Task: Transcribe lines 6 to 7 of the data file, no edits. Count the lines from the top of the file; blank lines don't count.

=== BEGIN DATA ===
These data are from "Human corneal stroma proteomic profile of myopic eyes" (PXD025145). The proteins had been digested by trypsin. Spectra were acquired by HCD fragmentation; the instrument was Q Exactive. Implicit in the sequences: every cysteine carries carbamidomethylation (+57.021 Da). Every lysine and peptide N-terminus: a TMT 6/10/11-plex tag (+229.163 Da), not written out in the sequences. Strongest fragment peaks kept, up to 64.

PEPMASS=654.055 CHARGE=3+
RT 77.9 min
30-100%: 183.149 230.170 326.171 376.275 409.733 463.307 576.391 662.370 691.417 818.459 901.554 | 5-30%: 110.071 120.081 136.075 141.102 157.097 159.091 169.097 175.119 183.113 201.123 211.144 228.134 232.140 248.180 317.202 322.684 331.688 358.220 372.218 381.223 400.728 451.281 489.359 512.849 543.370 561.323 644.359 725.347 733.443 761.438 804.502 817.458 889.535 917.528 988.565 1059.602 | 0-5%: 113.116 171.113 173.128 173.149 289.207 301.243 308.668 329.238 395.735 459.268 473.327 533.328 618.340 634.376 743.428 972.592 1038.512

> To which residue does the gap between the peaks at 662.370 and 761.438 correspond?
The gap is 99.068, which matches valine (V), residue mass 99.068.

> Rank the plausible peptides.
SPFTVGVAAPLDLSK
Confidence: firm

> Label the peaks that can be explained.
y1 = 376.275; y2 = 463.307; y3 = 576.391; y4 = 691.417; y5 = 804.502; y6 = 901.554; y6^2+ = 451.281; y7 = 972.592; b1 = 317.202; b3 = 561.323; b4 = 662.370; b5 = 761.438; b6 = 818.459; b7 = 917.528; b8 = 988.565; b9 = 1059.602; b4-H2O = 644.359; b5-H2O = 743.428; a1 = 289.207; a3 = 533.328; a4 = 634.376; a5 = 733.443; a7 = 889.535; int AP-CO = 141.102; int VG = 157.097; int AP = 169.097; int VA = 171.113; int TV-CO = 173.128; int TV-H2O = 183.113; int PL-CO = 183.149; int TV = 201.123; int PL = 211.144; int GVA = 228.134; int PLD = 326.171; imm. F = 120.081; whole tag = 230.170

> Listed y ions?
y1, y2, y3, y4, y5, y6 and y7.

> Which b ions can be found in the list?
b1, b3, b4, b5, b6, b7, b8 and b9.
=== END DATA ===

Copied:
The gap is 99.068, which matches valine (V), residue mass 99.068.

> Rank the plausible peptides.